Allegheny Mound Ant


Allegheny Mound Ants have a red head and thorax and a black abdomen

Common Name: Allegheny Mound Ant – The Allegheny plateau is geographically central to the eastern region of North America that comprises the habitat of eponymous ant. It is noted further for its construction or large nests in the form of mounds.

Scientific Name: Formica exsectoides – The generic name Formica is Latin for ‘ant.’ The species name is related to the verb ‘to exsect’ which means ‘to cut out;’ the addition of the suffix ‘oides’ indicates that is an animal that does this. This is likely due to the fact that this species is noted for cutting out the vegetation around its mound nest for environmental reasons.

Potpourri: The Allegheny mound ant stands out from the overwhelming ubiquity of the hymenopterous insects (this includes the ants in additions to bees and wasps) in its being at the same time a red ant and a black ant, as if Stendhal had something to do with it. The colorful dichotomy does not in any way detract from its individuality as the largest mound builder among the field ants, i.e. those of the family Formicidae which are also sometimes called wood ants, and for its other contrarian characteristics of having multiple queens and multiple interconnected nests in an ant megalopolis inevitably called a supercolony. With their ferruginous head and thorax coupled to their  black abdomen or gaster, Allegheny mound ants cannot be missed and they should not be be dismissed; even large ambivalent intruders are met with a barrage of formic acid spray and a vicious bite amplified by literally thousands of individuals in their singular acts of eusocialistic behavior.


Mounds are frequently found in close proximity as the colony expands. These are on the Mound Builder Trail in Little Bennett Regional Park in Maryland

The mound is a surprising architecture for the nest of an insect, as stealth and sequestered secrecy are the more prevalent defense mechanisms; other ants build nests underground away from the ravages of the elements and the predation of insectivores. There are several advantages to mounded convexity that were manifest to the earliest researchers. In the seminal 1810 work by Pierre Huber, Recherches sur les moeurs des fourmis indigènes (translated into English in 1820 as The Natural History of Ants) he writes of the remarkable mounds as “an invention as ingenious as simple to carry off the waters from the ant hill, to defend it from the injuries from the air, and from hostile attacks, and to regulate the heat of the sun, or to retain it in the interior.”  While one may argue whether an above ground nest is a better defense (I think not), advanced temperature control has been confirmed and quantified by subsequent field studies. The mound is the antithesis of a pile of dirt, a fata morgana when encountered trailside; it is an intricate anastomosis of interconnecting tunnels and airways that serve to regulate the temperature inside to that which is optimum for the processing of new adult ants from the egg and larval stages. Even the mound’s orientation may reflect the climactic, as the southern facing slope is typically elongated to favor early spring warming to energize the productivity engine of the eusocial colony.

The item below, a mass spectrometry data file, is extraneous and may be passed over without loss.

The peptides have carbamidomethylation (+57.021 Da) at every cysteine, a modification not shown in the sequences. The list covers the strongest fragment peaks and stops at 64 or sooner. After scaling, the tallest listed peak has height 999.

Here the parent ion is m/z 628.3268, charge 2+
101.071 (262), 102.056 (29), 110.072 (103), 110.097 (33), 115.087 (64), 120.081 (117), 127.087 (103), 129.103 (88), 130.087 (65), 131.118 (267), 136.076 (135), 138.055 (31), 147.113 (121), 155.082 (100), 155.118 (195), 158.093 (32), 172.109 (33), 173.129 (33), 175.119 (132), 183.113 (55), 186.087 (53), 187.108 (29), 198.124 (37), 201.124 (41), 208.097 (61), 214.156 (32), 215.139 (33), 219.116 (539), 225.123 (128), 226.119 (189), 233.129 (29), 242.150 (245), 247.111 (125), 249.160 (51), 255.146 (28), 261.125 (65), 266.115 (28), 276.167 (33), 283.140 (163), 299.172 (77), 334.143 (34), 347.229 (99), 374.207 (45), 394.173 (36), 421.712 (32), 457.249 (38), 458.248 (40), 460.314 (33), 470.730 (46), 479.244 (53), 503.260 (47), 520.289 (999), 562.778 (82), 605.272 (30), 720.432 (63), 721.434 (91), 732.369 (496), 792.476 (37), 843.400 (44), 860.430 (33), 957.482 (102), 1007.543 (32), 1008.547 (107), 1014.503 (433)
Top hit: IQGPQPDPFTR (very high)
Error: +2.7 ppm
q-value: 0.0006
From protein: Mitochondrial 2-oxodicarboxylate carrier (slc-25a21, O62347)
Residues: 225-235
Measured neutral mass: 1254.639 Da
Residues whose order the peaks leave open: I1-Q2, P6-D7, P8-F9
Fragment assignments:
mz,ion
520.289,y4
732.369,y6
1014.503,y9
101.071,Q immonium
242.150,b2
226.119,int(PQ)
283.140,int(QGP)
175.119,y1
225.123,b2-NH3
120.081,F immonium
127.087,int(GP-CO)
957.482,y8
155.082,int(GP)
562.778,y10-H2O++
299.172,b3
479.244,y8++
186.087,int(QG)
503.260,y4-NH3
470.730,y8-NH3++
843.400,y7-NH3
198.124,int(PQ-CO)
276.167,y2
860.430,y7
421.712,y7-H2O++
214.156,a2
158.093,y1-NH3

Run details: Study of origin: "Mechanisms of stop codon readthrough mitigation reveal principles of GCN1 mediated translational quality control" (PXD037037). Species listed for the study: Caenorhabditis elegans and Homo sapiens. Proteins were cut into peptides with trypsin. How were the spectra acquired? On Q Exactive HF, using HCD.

Eusociality is the relatively modern biological term that refers to a form of society in which there are multiple generations of individuals that are inclined to perform altruistic acts according to their assignation in a deterministic division of labor. Ants instantiate eusociality, posing a serious conundrum to Charles Darwin, whose survival of the fittest foundations were shaken by the altruistic behaviors of the sterile, altruistic worker ants.  Writing in The Origin of Species, he notes that this “at first appeared to me insuperable, and actually fatal to my whole theory.” How could an organism evolve when its actions acted in contradiction to its genetic heritage – workers who willingly sacrificed themselves could not possibly survive? Altruistic behavior remains a subject of serious debate in biology. The first coherent theory was formulated by William Hamilton in 1964 based on the observation that an altruistic act would occur if the benefit (B) of an action would exceed the cost (C) of the action if relatedness (r) were taken into account. According to what is now called the inclusive fitness theory, if rB >C, then the individual would act because his or her genetic (related) benefit would be advanced.  The theory gained credence according to one of the more unusual characteristic traits of many eusocial insects with the mellifluous name haplodiploidy. Females come from fertilized eggs and are diploid (having a double set of chromosomes, called 2n) and the males come from unfertilized eggs and are haploid (having a single set of chromosomes, n); when the queen mates with one of the males, the result is haplodiploidy. The end result is that each female offspring will have all of the father’s genes and half of the mother’s so that each sister shares three-quarters of their genes with the cohort, and, since they are more closely related to each other than to anyone else, then rB>C as far as the colony is concerned whenever they are self-destructively altruistic.